Find a count that feels good to you. The goal is that your exhale is longer than your inhale. Try and practice breathing for a minute or two, a few times a day. Or utilize this breath in times of stress, or before bed to promote the relaxation response in the body!
I don’t know about you, but I find I can’t think about anything else when I am standing on 1 foot in Tree Pose…..HA! However, in all seriousness, certain postures can have different effects on the body and nervous system. My yoga school, Shambhava School of Yoga™, taught us all the different effects of categories of postures. For example, forward folds can be calming, back bends can be energizing, twists can be calming and promote organ stimulation and so on!
For the sake of this blog, lets focus on calming postures for the nervous system! Rhythmic movements can have a significant impact on your body as well. Think about a baby having a hard time sleeping, and then gets rocked by a caregiver. Can you think about ways to provide your body with rhythmic movements whether through yoga or other exercises? Then also incorporate stretches that feel good to your body? There are so many online resources here! Perhaps you check out an adult yoga class online and see which postures feel calming to you! Or maybe you are looking for something for your child…. Check out Cosmic Kids Yoga on YouTube! Illuminate Colorado’s YouTube channel will also have some yoga resources for you to teach your children! Explore and have fun!
Relaxation, other than your normal sleep patterns, can have a profound impact on your body and mind! Another reason why I love yoga so much is the fact that relaxation is just a part of a typical yoga class!! Someone tells you when to do it and you don’t have to remember! Relaxation, especially the guided type, can really help the body and mind calm down and recover from the stress of the day. There are so many ways to give your body time to rest. Maybe you find a guided meditation? My favorite app is called “Insight Timer.” It has over 5,000 free mediations, calming music, and timers as well! Or you could just choose to breath for a few minutes while laying down and listening to your favorite song! There is no wrong way to rest! There are many scripts available for mindful rests for children, I am including one I have adapted for children here! I will also be recording this meditation and others for children on our YouTube page in the next few weeks!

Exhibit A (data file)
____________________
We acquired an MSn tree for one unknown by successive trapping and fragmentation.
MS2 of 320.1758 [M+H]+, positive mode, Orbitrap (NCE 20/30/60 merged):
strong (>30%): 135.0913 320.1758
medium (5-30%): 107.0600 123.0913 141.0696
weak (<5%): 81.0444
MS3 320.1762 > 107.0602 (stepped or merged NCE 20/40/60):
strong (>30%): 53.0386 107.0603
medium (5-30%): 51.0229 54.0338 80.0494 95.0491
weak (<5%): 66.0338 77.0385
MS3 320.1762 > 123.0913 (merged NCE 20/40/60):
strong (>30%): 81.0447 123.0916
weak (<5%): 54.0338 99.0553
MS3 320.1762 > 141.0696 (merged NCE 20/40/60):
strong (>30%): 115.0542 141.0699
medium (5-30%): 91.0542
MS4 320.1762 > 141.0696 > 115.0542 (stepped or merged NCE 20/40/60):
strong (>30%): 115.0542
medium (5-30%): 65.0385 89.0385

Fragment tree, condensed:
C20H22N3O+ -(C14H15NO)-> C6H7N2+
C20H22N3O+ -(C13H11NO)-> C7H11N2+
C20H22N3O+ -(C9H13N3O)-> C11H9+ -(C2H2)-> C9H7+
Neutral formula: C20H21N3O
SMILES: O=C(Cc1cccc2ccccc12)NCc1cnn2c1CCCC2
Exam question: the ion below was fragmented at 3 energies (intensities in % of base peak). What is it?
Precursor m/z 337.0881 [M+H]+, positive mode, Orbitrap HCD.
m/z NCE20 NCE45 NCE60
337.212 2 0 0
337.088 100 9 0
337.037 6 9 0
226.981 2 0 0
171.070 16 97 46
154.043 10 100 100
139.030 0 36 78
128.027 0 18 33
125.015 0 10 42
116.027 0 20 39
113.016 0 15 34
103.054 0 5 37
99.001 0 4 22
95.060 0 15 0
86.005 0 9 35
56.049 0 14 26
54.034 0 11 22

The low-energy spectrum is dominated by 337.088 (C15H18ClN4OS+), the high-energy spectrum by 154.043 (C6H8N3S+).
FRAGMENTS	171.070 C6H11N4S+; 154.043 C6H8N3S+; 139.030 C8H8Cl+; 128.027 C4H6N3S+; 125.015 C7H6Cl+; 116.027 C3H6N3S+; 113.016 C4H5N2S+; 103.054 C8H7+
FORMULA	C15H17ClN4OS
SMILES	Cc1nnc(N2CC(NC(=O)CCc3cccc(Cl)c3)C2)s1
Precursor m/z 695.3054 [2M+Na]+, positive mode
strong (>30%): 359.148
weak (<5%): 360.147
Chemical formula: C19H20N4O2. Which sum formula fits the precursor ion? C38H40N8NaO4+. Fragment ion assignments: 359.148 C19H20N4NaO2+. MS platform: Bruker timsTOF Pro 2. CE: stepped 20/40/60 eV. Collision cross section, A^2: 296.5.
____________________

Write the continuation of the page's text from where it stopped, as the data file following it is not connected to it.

BLOOM YOGA ACTIVITY: DESKTOP MEDITATION
Putting it all together
We know that children and adults thrive from some sort of routine! Can you make these three elements a part of your routine? Give your body and mind time to decompress and rest.
Sarah Crisafi is the program manager of Bloom Yoga, providing children, families and professionals in the system with an innovative service that is beyond the typical “bare minimum” of service that is often offered. Bloom Yoga utilizes the whole person approach, enhances known protective factors that can help strengthen families, aids in the prevention of child maltreatment and provide an environment for post-traumatic growth.